President Museveni of Uganda has refused to sign into law a controversial new bill against homosexuality that prescribes the death penalty in some cases, requesting that it should be amended.
Museveni’s decision was announced after a meeting of parliamentarians in his ruling party, almost all of whom support the bill approved by lawmakers last month.
A spokesman for the presidency said Museveni was not opposed to the punishments proposed in the bill, but wanted parliamentarians to look into “the issue of rehabilitation”.
“Museveni told the members that he had no objections to the punishments but on the issue of rehabilitation of the persons who have in the past been engaged in homosexuality but would like to live normal lives again,” spokesman said.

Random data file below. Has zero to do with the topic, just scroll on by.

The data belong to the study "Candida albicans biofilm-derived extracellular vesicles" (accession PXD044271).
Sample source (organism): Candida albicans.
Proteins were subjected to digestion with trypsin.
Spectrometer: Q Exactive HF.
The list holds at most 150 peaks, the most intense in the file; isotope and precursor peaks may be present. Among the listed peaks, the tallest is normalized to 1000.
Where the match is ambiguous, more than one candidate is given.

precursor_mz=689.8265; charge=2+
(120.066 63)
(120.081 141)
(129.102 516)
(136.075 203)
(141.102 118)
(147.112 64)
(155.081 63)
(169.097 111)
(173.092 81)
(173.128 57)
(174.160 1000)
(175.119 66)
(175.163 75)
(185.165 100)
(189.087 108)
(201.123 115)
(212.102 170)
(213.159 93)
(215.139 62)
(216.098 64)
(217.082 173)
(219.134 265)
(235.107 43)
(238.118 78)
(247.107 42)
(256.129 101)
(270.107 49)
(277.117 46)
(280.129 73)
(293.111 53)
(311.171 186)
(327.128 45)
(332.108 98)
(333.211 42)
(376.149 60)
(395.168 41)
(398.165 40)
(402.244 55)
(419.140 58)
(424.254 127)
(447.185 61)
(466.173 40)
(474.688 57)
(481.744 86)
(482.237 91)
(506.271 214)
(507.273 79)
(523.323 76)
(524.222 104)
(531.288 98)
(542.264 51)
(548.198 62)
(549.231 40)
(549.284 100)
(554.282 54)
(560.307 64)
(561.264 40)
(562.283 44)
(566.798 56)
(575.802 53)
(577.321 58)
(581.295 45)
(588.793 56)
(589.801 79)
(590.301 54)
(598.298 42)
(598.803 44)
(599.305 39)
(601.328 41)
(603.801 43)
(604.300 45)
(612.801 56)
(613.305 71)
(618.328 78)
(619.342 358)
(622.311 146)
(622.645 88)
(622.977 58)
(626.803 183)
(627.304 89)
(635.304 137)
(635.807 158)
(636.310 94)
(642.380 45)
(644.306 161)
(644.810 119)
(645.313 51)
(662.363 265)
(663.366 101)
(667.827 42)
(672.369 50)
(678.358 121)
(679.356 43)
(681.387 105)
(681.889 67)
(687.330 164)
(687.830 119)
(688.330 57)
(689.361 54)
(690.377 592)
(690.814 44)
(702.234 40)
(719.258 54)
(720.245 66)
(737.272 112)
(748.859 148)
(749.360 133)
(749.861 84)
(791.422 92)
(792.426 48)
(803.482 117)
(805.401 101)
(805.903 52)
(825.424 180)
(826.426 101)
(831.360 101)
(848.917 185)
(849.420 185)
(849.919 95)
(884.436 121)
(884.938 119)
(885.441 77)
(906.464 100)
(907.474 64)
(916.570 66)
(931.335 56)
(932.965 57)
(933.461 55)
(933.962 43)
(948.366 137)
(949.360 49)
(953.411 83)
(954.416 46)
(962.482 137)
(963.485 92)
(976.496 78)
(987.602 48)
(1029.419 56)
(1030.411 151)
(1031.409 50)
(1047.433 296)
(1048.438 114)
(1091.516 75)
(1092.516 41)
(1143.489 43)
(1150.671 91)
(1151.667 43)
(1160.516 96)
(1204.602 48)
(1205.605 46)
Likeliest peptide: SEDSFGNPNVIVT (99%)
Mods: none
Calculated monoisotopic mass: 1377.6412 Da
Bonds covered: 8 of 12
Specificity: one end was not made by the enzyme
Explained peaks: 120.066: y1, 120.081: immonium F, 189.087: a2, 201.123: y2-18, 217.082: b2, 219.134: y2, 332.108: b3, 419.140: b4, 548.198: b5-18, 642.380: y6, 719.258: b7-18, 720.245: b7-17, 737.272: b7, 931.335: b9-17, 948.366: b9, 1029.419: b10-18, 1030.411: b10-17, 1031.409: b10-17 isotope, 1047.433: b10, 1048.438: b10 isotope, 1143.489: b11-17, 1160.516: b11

“It was agreed that the bill goes back to parliament for the issues of rehabilitation to be looked at before he can sign it into law,” he added.
Homosexuality is already illegal in Uganda under a colonial-era law criminalising sex acts “against the order of nature”. The punishment for that offence is life imprisonment.
A group of United Nations experts has described the bill, if enacted, as “an egregious violation of human rights”. Amnesty International in a statement had urged Museveni to veto what the group described as a “draconian and overly broad” bill. The European Parliament also voted in support of targeted sanctions against Uganda over their treatment of LGBT people. And the United States has warned of economic consequences if the legislation is enacted.